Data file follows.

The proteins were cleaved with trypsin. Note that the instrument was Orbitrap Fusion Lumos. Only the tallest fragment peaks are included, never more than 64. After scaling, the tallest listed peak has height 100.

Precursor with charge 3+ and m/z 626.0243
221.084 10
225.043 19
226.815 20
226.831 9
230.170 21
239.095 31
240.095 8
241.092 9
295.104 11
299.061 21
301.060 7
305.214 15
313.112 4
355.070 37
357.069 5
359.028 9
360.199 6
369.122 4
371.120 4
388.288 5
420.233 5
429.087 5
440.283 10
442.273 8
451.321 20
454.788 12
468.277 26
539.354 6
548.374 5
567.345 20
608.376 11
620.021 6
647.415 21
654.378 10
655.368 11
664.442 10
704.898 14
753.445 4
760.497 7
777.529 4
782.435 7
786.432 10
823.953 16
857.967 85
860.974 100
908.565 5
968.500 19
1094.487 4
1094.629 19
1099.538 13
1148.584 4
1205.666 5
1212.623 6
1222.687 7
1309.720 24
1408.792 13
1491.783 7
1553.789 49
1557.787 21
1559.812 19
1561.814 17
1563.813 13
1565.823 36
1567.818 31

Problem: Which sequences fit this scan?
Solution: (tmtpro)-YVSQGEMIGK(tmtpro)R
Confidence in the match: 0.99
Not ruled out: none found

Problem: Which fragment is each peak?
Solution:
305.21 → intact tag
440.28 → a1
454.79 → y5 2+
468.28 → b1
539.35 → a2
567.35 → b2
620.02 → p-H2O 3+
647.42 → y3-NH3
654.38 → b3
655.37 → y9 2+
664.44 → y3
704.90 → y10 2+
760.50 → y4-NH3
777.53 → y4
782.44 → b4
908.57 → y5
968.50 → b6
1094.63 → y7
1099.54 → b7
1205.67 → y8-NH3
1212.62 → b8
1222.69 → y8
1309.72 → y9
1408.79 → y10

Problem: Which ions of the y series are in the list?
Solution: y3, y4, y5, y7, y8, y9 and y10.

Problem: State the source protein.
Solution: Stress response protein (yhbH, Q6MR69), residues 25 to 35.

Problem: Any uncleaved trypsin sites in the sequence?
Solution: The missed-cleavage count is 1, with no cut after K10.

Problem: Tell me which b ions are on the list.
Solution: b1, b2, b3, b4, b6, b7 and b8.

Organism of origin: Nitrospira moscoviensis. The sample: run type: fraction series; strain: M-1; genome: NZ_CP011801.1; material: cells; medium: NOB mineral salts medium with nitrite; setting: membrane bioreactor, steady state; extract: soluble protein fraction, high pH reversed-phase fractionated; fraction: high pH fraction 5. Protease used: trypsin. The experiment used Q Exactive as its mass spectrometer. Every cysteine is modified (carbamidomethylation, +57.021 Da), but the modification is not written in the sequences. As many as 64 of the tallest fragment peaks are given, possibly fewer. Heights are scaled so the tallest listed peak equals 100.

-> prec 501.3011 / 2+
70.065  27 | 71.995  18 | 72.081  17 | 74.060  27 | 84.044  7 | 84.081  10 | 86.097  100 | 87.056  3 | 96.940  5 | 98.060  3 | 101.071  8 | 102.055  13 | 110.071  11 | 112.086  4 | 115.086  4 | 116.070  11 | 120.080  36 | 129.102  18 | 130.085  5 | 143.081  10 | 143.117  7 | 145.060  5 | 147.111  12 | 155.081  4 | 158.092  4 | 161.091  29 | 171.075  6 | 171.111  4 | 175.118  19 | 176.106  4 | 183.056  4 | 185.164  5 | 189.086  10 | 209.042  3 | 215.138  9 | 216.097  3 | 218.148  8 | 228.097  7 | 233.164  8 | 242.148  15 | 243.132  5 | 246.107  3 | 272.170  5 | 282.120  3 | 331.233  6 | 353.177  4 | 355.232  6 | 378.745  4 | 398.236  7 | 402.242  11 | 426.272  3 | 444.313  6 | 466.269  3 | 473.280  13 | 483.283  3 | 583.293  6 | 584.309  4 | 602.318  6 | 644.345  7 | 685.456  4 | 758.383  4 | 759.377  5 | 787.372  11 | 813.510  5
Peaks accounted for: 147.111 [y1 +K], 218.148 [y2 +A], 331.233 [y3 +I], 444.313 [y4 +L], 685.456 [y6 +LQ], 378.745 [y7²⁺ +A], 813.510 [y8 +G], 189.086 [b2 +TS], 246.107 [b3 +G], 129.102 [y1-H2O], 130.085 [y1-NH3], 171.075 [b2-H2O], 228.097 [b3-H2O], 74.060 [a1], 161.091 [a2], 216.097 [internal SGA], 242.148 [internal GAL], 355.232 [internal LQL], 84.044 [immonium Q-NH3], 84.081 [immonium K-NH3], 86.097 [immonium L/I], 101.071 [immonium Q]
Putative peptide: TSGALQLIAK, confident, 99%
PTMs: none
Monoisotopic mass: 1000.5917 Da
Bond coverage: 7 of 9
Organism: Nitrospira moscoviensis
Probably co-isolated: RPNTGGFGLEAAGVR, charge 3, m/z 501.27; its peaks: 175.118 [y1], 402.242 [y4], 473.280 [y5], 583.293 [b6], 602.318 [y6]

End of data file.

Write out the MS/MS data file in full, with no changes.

The proteins were cleaved with trypsin. Note that the instrument was Orbitrap Fusion Lumos. Only the tallest fragment peaks are included, never more than 64. After scaling, the tallest listed peak has height 100.

Precursor with charge 3+ and m/z 626.0243
221.084 10
225.043 19
226.815 20
226.831 9
230.170 21
239.095 31
240.095 8
241.092 9
295.104 11
299.061 21
301.060 7
305.214 15
313.112 4
355.070 37
357.069 5
359.028 9
360.199 6
369.122 4
371.120 4
388.288 5
420.233 5
429.087 5
440.283 10
442.273 8
451.321 20
454.788 12
468.277 26
539.354 6
548.374 5
567.345 20
608.376 11
620.021 6
647.415 21
654.378 10
655.368 11
664.442 10
704.898 14
753.445 4
760.497 7
777.529 4
782.435 7
786.432 10
823.953 16
857.967 85
860.974 100
908.565 5
968.500 19
1094.487 4
1094.629 19
1099.538 13
1148.584 4
1205.666 5
1212.623 6
1222.687 7
1309.720 24
1408.792 13
1491.783 7
1553.789 49
1557.787 21
1559.812 19
1561.814 17
1563.813 13
1565.823 36
1567.818 31

Problem: Which sequences fit this scan?
Solution: (tmtpro)-YVSQGEMIGK(tmtpro)R
Confidence in the match: 0.99
Not ruled out: none found

Problem: Which fragment is each peak?
Solution:
305.21 → intact tag
440.28 → a1
454.79 → y5 2+
468.28 → b1
539.35 → a2
567.35 → b2
620.02 → p-H2O 3+
647.42 → y3-NH3
654.38 → b3
655.37 → y9 2+
664.44 → y3
704.90 → y10 2+
760.50 → y4-NH3
777.53 → y4
782.44 → b4
908.57 → y5
968.50 → b6
1094.63 → y7
1099.54 → b7
1205.67 → y8-NH3
1212.62 → b8
1222.69 → y8
1309.72 → y9
1408.79 → y10

Problem: Which ions of the y series are in the list?
Solution: y3, y4, y5, y7, y8, y9 and y10.

Problem: State the source protein.
Solution: Stress response protein (yhbH, Q6MR69), residues 25 to 35.

Problem: Any uncleaved trypsin sites in the sequence?
Solution: The missed-cleavage count is 1, with no cut after K10.

Problem: Tell me which b ions are on the list.
Solution: b1, b2, b3, b4, b6, b7 and b8.

Organism of origin: Nitrospira moscoviensis. The sample: run type: fraction series; strain: M-1; genome: NZ_CP011801.1; material: cells; medium: NOB mineral salts medium with nitrite; setting: membrane bioreactor, steady state; extract: soluble protein fraction, high pH reversed-phase fractionated; fraction: high pH fraction 5. Protease used: trypsin. The experiment used Q Exactive as its mass spectrometer. Every cysteine is modified (carbamidomethylation, +57.021 Da), but the modification is not written in the sequences. As many as 64 of the tallest fragment peaks are given, possibly fewer. Heights are scaled so the tallest listed peak equals 100.

-> prec 501.3011 / 2+
70.065  27 | 71.995  18 | 72.081  17 | 74.060  27 | 84.044  7 | 84.081  10 | 86.097  100 | 87.056  3 | 96.940  5 | 98.060  3 | 101.071  8 | 102.055  13 | 110.071  11 | 112.086  4 | 115.086  4 | 116.070  11 | 120.080  36 | 129.102  18 | 130.085  5 | 143.081  10 | 143.117  7 | 145.060  5 | 147.111  12 | 155.081  4 | 158.092  4 | 161.091  29 | 171.075  6 | 171.111  4 | 175.118  19 | 176.106  4 | 183.056  4 | 185.164  5 | 189.086  10 | 209.042  3 | 215.138  9 | 216.097  3 | 218.148  8 | 228.097  7 | 233.164  8 | 242.148  15 | 243.132  5 | 246.107  3 | 272.170  5 | 282.120  3 | 331.233  6 | 353.177  4 | 355.232  6 | 378.745  4 | 398.236  7 | 402.242  11 | 426.272  3 | 444.313  6 | 466.269  3 | 473.280  13 | 483.283  3 | 583.293  6 | 584.309  4 | 602.318  6 | 644.345  7 | 685.456  4 | 758.383  4 | 759.377  5 | 787.372  11 | 813.510  5
Peaks accounted for: 147.111 [y1 +K], 218.148 [y2 +A], 331.233 [y3 +I], 444.313 [y4 +L], 685.456 [y6 +LQ], 378.745 [y7²⁺ +A], 813.510 [y8 +G], 189.086 [b2 +TS], 246.107 [b3 +G], 129.102 [y1-H2O], 130.085 [y1-NH3], 171.075 [b2-H2O], 228.097 [b3-H2O], 74.060 [a1], 161.091 [a2], 216.097 [internal SGA], 242.148 [internal GAL], 355.232 [internal LQL], 84.044 [immonium Q-NH3], 84.081 [immonium K-NH3], 86.097 [immonium L/I], 101.071 [immonium Q]
Putative peptide: TSGALQLIAK, confident, 99%
PTMs: none
Monoisotopic mass: 1000.5917 Da
Bond coverage: 7 of 9
Organism: Nitrospira moscoviensis
Probably co-isolated: RPNTGGFGLEAAGVR, charge 3, m/z 501.27; its peaks: 175.118 [y1], 402.242 [y4], 473.280 [y5], 583.293 [b6], 602.318 [y6]